Al-Qaeda has always had a strong presence in Yemen, but with the country currently in the middle of a governmental transition, the terrorist group has launched a violent campaign for land and power.  

For the past few days, al-Qaeda-linked militants have been attacking towns in the southwest of the country and have approached within 100 miles of the capital city of Sanaa.

On Saturday, militants led by Tariq al-Zahab, the brother-in-law of U.S.-born cleric and al-Qaeda recruiter Anwar al-Awlaki, raided the town of Radaa, storming the police station and freeing about 150 inmates from prison. The band of around 200 fighters continued to kidnap soldiers and steal weapons over the following days, according to the BBC, before finally raising their black flag in victory over the town's castle.

The al-Qaeda in the Arabian Peninsula (AQAP) group now has control of seven towns and cities in southern Yemen, including the provincial capital of Zinjibar, and have managed to hold on to territory during battles with government troops.

The recent fighting has displaced about 97,000 people, according to Reuters. Additionally, a tribal rebellion led by the al-Ahmar family in the north of Yemen has caused another 300,000 to flee their homes.

There are so many problems, Walid al-Rawshan from Yemen's embassy in London told the BBC. Al-Qaeda is only one of them.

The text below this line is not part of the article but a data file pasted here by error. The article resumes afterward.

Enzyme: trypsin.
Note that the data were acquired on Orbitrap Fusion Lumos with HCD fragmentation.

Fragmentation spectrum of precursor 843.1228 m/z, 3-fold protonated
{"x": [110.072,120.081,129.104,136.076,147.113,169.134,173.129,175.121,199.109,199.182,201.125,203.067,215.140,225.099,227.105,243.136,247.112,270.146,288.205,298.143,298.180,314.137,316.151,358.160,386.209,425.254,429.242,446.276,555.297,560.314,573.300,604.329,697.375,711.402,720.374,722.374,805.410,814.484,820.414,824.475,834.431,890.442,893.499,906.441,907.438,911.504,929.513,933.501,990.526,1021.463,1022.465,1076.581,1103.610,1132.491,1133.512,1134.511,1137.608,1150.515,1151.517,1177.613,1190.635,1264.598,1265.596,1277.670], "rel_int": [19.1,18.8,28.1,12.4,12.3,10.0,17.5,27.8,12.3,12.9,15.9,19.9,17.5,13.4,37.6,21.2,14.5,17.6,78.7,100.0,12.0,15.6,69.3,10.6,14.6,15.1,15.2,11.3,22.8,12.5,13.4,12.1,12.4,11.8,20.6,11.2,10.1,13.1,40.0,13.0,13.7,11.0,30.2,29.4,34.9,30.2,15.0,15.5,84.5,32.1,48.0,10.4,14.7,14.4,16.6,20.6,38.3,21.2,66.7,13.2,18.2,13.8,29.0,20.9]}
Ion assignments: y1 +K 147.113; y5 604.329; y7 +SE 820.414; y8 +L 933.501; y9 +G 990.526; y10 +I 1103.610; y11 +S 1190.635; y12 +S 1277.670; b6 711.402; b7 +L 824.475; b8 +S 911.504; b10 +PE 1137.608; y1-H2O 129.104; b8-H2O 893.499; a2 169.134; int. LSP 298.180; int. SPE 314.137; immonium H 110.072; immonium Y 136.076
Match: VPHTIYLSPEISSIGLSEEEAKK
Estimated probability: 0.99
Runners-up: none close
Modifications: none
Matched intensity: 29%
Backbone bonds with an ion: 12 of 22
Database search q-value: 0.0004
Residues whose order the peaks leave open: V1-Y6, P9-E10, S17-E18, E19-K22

Meanwhile, President Ali Abdullah Saleh is negotiating the terms of his resignation. After three decades of rule, Saleh has agreed to step down after months of popular protests in Yemen, but only under the condition that he and all members of his government get immunity from prosecution for crimes committed under his regime.

For years, Saleh received funding from the United States to combat the al-Qaeda surge in his country. During his 33 years in power, Saleh had successfully quelled militant and tribal tensions through a combination of treaties, alliances and military action.

Although he has transferred power to his vice president, Abd Rabbuh Mansur al-Hadi, he still remains an influential political voice, much to the dismay of the protestors demanding his resignation and arrest for human rights abuses.

Additionally, opposition leaders have accused Saleh of letting al-Qaeda take control of the southern cities in a veiled attempt to prove that the country needs him in power for security reasons, according to The Associated Press.

New presidential elections are scheduled for February.